From its formation in the early 1980s to today, NRRI has collaborated across the institute, the University and the globe to contribute to Great Lakes understanding.
Carved from glaciers and filled with their melting water, lakes Superior, Michigan, Huron, Erie and Ontario make up the largest freshwater system in the world, with shorelines longer than the East and Gulf coasts combined.
And while researchers studied the lakes’ fisheries and deep waters, the coastal and nearshore waters were not so well studied. This changed 20 years ago when the Environmental Protection Agency launched a program to study coastal areas across all of the United States’ coastlines. The obvious ones -- Pacific, Gulf, Atlantic -- but also the Great Lakes.
NRRI scientists huddled, brainstormed and proposed an ambitious program to develop bioindicator “tools” for assessing the condition of the coastal zones across all five Great Lakes. It had never been done.
In 2001, NRRI was awarded $6 million by the EPA Science To Achieve Results (STAR) program to lead this multifaceted endeavor called the Great Lakes Environmental Indicators project -- gleefully acronymized GLEI. NASA later funded an additional $1 million. This collaborative project launched NRRI to national stature in the freshwater science world.
From 2001 to 2016, terabytes of data were collected, some 100 peer-reviewed papers published and countless metrics and methodologies developed. Out of this effort, standardized methods were developed to assess the condition of the entire Great Lakes shoreline. The first GLEI study used mostly biological indicators -- algae, bugs, fish, birds, amphibians, plants and contaminant levels -- to assess coastal ecosystem health and identify causes of impairments. It was a much needed step forward in understanding this valuable system and spawned many other studies.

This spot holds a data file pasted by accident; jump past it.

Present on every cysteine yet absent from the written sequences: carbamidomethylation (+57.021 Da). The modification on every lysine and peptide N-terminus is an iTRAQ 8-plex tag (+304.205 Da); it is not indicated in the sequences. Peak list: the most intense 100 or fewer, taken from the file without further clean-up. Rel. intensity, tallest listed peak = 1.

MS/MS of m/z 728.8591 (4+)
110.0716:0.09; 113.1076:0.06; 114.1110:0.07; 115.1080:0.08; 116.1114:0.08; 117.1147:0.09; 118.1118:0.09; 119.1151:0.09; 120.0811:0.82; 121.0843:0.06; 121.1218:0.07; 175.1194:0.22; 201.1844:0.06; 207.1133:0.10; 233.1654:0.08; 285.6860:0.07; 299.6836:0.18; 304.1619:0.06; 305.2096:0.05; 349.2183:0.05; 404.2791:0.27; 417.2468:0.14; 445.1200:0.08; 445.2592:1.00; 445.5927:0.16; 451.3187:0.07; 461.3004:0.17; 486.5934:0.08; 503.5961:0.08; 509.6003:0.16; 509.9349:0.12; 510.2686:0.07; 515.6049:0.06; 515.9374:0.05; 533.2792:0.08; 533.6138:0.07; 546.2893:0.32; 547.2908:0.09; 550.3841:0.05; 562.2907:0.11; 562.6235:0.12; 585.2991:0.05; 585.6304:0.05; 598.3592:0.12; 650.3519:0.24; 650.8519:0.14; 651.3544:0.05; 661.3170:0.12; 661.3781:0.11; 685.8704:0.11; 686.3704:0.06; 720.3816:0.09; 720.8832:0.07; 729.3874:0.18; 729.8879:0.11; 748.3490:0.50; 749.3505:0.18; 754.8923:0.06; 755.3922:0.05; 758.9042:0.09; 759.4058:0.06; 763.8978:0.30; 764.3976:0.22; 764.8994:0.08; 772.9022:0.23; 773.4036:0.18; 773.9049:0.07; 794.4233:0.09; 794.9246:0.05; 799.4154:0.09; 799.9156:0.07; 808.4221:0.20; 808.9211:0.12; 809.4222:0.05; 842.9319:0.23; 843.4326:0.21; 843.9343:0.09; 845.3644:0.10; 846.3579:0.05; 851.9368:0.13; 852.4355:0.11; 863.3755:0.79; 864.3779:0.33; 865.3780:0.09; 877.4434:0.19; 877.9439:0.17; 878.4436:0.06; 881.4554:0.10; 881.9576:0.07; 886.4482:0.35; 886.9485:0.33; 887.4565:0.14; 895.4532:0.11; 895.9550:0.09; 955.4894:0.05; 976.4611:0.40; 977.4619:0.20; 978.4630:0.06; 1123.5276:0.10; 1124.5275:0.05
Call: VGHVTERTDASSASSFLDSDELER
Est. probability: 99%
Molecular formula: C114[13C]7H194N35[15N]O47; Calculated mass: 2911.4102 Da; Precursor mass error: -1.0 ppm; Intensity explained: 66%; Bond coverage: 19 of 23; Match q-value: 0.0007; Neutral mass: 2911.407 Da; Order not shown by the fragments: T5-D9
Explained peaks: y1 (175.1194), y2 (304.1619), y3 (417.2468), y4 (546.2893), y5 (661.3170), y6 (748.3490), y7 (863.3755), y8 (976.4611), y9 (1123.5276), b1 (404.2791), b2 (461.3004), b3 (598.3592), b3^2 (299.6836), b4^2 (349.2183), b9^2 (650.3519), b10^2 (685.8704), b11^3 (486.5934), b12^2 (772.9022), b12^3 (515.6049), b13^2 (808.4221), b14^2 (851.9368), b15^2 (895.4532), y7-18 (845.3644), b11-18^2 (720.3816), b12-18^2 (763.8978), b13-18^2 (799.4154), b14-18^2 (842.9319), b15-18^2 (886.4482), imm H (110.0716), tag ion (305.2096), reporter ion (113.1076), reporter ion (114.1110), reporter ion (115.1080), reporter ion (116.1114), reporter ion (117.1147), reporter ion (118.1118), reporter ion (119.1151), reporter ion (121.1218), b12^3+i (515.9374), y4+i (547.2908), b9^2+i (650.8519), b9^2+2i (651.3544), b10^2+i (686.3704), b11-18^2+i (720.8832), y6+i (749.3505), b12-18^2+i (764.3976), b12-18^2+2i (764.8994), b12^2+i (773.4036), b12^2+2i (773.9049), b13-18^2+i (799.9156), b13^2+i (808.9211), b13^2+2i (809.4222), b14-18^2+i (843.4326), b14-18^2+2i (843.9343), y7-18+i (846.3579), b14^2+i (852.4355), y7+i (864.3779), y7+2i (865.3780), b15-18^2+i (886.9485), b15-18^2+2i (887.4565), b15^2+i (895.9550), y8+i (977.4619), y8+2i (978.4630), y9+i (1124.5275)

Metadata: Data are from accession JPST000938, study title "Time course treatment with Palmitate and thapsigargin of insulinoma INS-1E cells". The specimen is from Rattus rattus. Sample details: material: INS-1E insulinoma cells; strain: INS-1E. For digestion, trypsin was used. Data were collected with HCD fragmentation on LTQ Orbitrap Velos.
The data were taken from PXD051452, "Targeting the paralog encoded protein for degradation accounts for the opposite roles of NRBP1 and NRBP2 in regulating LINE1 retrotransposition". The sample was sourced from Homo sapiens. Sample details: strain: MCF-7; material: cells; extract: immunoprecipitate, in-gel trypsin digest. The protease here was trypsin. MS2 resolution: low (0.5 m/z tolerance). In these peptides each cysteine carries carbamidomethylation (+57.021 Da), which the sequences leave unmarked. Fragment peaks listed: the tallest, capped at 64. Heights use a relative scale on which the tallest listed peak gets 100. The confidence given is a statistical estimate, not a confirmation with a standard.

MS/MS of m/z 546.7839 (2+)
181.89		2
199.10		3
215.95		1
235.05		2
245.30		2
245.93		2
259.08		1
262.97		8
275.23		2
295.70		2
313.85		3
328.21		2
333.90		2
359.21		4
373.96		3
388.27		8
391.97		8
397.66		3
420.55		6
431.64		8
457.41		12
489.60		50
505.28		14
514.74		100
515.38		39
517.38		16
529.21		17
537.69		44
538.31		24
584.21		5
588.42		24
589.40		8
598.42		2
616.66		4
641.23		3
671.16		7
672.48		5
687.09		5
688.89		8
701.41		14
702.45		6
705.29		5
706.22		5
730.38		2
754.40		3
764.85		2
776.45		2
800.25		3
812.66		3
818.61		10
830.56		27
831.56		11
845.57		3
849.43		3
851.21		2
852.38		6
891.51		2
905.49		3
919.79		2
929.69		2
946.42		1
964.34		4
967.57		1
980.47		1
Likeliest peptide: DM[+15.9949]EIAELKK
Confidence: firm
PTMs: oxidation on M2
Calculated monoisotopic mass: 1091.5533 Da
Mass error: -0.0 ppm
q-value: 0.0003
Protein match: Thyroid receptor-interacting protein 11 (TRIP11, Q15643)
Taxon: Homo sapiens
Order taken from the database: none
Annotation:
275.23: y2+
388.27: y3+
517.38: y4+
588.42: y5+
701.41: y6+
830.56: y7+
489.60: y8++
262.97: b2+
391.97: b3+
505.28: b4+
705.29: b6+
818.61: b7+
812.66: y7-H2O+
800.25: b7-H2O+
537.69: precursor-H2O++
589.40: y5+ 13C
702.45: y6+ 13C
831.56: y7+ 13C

“Even before GLEI, NRRI had a reputation for monitoring and data collection in lakes and streams across Minnesota,” said NRRI’s Lucinda Johnson, associate director and water research lead. “Not only do our scientists put boots on the ground -- or in this case, waders in the water -- we translate data to answer questions and provide needed information to resource managers.”
The success of GLEI launched GLEI 2 in 2010, collaborating across the border with Canada. And from there, NRRI’s Great Lakes research expanded to advance freshwater science for state and federal agencies to inform resource decision-making for this great glacial gift.
Corralling the data
So how can those reams of data be made more user-friendly? NRRI scientists were early adopters of computer technologies that translate data into maps. Out of the Indicators project, scientists discovered -- with unprecedented precision -- exactly where, how and what impacts humans have on the health of the Great Lakes watershed and its coastal waters. And with that information, NRRI used Geographical Information Systems (GIS) to develop environmental threat maps. At a glance, the maps allowed immediate understanding of how environmental stressors -- agricultural runoff, dense human population, invasive species -- are shaping the state of the ecosystem.
“Our entire study design was built around the premise that if we understand the full range of the human footprint, we can measure the biological impacts corresponding to that footprint across that gradient -- from the best of the best to the worst of the worst of conditions,” explained Johnson. “Those ‘indicators’ are shorthand for the condition of the ecosystem.”
Given the scope and scale of the Great Lakes coastline, much of this work couldn’t have been done without advancing technologies, like satellites. NRRI was able to gather detailed information about submergent vegetation across all five lakes that had never been mapped before. This clearly showed the spread of aquatic invasive plants and impact to native plants.